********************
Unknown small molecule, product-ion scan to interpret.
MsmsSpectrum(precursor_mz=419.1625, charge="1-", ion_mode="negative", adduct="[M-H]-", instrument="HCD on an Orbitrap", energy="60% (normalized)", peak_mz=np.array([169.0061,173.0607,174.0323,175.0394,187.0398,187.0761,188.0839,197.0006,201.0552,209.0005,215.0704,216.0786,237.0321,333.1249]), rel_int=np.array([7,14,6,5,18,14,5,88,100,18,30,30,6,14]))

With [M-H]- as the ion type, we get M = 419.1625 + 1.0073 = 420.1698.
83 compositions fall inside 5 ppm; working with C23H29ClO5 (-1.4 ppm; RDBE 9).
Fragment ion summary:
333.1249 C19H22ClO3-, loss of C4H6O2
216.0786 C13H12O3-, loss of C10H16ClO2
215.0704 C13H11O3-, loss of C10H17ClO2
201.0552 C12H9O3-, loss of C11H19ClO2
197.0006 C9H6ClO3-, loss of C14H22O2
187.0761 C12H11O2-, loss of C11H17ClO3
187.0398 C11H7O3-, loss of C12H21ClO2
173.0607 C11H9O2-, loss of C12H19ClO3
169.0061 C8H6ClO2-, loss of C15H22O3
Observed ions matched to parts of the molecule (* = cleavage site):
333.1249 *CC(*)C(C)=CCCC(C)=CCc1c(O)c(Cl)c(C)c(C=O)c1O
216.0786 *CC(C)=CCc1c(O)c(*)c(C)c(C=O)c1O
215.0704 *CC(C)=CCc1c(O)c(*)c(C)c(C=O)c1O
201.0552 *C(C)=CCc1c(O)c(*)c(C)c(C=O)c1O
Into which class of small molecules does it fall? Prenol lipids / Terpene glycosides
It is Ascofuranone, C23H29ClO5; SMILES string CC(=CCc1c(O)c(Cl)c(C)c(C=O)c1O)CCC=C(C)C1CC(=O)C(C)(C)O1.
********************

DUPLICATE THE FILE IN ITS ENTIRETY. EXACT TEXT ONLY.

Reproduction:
Unknown small molecule, product-ion scan to interpret.
MsmsSpectrum(precursor_mz=419.1625, charge="1-", ion_mode="negative", adduct="[M-H]-", instrument="HCD on an Orbitrap", energy="60% (normalized)", peak_mz=np.array([169.0061,173.0607,174.0323,175.0394,187.0398,187.0761,188.0839,197.0006,201.0552,209.0005,215.0704,216.0786,237.0321,333.1249]), rel_int=np.array([7,14,6,5,18,14,5,88,100,18,30,30,6,14]))

With [M-H]- as the ion type, we get M = 419.1625 + 1.0073 = 420.1698.
83 compositions fall inside 5 ppm; working with C23H29ClO5 (-1.4 ppm; RDBE 9).
Fragment ion summary:
333.1249 C19H22ClO3-, loss of C4H6O2
216.0786 C13H12O3-, loss of C10H16ClO2
215.0704 C13H11O3-, loss of C10H17ClO2
201.0552 C12H9O3-, loss of C11H19ClO2
197.0006 C9H6ClO3-, loss of C14H22O2
187.0761 C12H11O2-, loss of C11H17ClO3
187.0398 C11H7O3-, loss of C12H21ClO2
173.0607 C11H9O2-, loss of C12H19ClO3
169.0061 C8H6ClO2-, loss of C15H22O3
Observed ions matched to parts of the molecule (* = cleavage site):
333.1249 *CC(*)C(C)=CCCC(C)=CCc1c(O)c(Cl)c(C)c(C=O)c1O
216.0786 *CC(C)=CCc1c(O)c(*)c(C)c(C=O)c1O
215.0704 *CC(C)=CCc1c(O)c(*)c(C)c(C=O)c1O
201.0552 *C(C)=CCc1c(O)c(*)c(C)c(C=O)c1O
Into which class of small molecules does it fall? Prenol lipids / Terpene glycosides
It is Ascofuranone, C23H29ClO5; SMILES string CC(=CCc1c(O)c(Cl)c(C)c(C=O)c1O)CCC=C(C)C1CC(=O)C(C)(C)O1.